By Patriot-News Op-Ed
by Rep. Camille ‘Bud’ George
It feels more like Halloween than Thanksgiving for many Pennsylvanians.
Poverty is worse than first believed. Using a formula that accounts for rising Medicare premiums, deductibles and a coverage gap in the drug benefit costs, a recent report said almost 47.5 million Americans lived last year in poverty, seven million more than the government’s official figure.
It’s debatable which is scarier: that the government wasn’t incorporating skyrocketing health care costs when determining poverty or that almost 19 percent of Americans 65 and older — nearly 7.1 million people — are living in poverty.
Last year, the Low-Income Home Energy Assistance Program — LIHEAP — was praised for providing real help for Pennsylvanians struggling to stay warm.
This year, income limits are harsher and grant amounts reduced as LIHEAP opens for the season. An individual making up to $16,245 — and a family of four making up to $33,075 — could qualify for LIHEAP. Last year’s income guidelines were $23,110 for an individual and $44,443 for a family of four.
Shared pain was the dubious promise of the 101-day-late state budget. However, one industry came away pain-free — the gas drillers in Pennsylvania’s Marcellus Shale deposit.
The industry is shelling out millions of dollars in campaign contributions and lobbying efforts to continue the ruse that the embryonic industry is struggling establishing a beachhead in Pennsylvania while facing investment-strangling low gas prices and the specter of unfair taxes.
The Tiny Tim act won’t work.
Pennsylvania is the only state among the top 15 gas-producing states not to have a severance tax. The drillers of more than 70 percent of the Marcellus Shale wells in Pennsylvania are limited liability companies not subject to the state’s corporate net income tax. Only about 30 percent of corporations pay the income tax.
Some of the Marcellus drillers have headquarters in Pennsylvania but are registered in Delaware, enabling them to take advantage of the infamous “Delaware loophole” and further stiff Pennsylvania taxpayers.
Range Resources, a major driller in Pennsylvania’s Marcellus Shale, was recently touted in The Patriot-News as one of the 20 best large-cap stocks. Range Resources’ stock price jumped 99.9 percent in the last year.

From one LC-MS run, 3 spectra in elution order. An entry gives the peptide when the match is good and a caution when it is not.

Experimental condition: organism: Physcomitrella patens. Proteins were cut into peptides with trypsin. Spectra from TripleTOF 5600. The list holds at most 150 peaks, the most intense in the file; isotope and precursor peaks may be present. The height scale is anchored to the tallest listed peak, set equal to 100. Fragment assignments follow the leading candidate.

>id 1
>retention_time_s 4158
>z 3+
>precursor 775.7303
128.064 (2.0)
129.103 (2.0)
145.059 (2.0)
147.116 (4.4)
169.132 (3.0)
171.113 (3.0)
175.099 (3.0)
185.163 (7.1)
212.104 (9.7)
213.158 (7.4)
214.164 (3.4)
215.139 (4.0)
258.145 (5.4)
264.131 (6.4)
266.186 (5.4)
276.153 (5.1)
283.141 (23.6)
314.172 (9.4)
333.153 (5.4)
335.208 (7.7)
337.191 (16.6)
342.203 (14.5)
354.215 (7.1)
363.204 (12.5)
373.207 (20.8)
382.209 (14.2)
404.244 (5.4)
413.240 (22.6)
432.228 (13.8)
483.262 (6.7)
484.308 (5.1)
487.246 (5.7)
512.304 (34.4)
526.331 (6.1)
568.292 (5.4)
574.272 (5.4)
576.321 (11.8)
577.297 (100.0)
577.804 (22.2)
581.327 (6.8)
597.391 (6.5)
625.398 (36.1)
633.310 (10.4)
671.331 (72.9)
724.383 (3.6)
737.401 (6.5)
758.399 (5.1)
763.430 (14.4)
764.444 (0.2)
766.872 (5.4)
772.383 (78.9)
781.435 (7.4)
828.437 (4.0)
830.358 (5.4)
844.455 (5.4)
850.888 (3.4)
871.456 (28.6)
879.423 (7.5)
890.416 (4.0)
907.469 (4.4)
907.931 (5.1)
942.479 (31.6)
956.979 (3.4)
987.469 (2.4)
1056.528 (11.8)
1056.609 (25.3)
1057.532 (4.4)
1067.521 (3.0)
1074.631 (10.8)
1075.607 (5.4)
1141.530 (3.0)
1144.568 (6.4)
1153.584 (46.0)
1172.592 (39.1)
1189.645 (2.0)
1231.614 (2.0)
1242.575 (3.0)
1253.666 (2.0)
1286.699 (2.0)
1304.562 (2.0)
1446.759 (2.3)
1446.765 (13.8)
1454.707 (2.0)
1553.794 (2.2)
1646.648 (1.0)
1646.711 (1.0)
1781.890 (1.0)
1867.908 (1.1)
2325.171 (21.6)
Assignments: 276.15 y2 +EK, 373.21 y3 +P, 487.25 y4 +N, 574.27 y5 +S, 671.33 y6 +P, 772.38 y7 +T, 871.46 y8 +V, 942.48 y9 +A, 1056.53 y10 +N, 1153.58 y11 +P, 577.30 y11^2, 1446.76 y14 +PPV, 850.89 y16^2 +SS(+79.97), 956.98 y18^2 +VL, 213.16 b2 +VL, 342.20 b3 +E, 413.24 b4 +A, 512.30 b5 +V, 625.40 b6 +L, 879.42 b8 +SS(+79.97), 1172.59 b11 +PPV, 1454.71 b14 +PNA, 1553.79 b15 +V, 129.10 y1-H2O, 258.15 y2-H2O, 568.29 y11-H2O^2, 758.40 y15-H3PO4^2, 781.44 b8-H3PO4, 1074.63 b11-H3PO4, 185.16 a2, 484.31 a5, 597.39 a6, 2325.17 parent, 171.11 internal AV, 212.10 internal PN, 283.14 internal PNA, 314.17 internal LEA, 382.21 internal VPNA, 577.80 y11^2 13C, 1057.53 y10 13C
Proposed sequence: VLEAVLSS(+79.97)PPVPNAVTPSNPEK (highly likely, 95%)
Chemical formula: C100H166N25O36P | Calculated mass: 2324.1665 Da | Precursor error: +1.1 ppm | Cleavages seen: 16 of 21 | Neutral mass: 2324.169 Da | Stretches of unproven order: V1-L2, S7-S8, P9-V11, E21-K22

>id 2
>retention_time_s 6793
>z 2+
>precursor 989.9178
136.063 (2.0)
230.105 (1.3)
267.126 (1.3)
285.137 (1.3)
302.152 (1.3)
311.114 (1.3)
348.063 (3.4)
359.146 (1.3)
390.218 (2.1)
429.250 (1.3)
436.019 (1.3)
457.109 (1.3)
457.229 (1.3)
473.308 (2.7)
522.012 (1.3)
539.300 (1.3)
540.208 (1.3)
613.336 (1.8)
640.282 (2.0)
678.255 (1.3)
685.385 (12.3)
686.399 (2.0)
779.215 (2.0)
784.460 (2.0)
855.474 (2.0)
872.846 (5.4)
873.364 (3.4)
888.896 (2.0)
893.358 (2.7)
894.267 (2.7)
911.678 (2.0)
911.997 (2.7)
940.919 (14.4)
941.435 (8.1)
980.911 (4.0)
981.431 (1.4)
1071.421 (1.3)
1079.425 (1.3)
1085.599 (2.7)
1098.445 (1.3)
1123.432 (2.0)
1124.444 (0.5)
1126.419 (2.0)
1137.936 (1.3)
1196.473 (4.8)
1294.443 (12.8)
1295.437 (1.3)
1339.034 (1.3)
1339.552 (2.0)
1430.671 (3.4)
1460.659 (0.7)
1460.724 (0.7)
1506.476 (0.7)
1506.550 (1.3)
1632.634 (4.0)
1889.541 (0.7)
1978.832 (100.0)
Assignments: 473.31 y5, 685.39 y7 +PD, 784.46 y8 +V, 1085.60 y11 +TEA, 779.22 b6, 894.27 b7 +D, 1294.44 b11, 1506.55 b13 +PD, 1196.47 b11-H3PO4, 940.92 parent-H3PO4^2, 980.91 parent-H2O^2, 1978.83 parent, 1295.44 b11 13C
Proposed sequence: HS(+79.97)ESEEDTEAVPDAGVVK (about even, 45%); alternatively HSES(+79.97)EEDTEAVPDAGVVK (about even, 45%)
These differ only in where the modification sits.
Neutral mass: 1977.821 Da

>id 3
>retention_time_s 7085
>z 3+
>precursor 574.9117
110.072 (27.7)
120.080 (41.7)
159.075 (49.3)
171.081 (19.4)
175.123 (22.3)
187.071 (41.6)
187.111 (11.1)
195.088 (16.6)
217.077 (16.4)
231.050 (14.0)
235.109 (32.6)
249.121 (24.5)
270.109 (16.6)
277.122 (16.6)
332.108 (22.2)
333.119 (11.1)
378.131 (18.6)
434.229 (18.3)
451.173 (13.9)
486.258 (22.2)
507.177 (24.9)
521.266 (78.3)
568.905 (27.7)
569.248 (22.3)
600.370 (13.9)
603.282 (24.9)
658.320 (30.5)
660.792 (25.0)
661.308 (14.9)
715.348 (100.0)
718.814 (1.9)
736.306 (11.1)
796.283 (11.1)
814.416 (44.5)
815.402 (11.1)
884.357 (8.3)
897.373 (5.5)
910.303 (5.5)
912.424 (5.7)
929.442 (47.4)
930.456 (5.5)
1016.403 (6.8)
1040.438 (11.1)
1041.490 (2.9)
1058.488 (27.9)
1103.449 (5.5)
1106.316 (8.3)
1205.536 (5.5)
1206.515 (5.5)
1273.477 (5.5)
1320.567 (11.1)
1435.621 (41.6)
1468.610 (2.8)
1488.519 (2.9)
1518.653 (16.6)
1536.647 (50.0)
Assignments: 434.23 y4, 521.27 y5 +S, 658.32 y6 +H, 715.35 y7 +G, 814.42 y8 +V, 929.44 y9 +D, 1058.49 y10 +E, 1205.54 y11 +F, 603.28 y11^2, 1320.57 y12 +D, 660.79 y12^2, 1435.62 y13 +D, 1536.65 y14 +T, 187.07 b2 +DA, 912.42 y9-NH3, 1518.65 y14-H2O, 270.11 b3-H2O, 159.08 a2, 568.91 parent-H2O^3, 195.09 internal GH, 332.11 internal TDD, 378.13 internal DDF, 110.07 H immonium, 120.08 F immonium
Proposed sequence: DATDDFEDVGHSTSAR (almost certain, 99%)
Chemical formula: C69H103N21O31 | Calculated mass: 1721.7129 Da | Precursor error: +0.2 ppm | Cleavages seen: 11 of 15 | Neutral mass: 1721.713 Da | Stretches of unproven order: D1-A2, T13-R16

At a gas drillers’ conference in June, a Range Resources executive noted that the industry was seeing a 30 percent rate of return even with gas around $4 per thousand cubic foot and could expect a 70 percent rate of return when gas hits $7, as is expected soon.
Chesapeake Energy is up more than 79 percent, and announced recently that it is “now the largest leasehold owner in the Marcellus, the most active driller and expects to become the largest producer of natural gas from the play by year-end 2009.”
Pennsylvania deserves a return for the extraction of its natural gas, the wear-and-tear on its infrastructure and use of its water. A gas official conceded, “the local governments need to get some of this money back. I mean, we are on their roads.”
House Bill 1489 — the Natural Resource Severance Tax Act — would devote gas revenues to the municipality and the county where natural gas is extracted, the Liquid Fuels Tax Fund, as well as to LIHEAP, environmental stewardship and state government.
Gov. Ed Rendell said he will work to implement a severance tax by next July. It will be welcome relief for Pennsylvania taxpayers unfairly shouldering the tax burden.
The frights and fears of Halloween linger for many Pennsylvanians facing tough times.
Meanwhile, gas drillers have much to be thankful for as they get the treats at the expense of tricked Pennsylvania taxpayers.
Camille “Bud” George is majority chair of the House Environmental Resources and Energy Committee.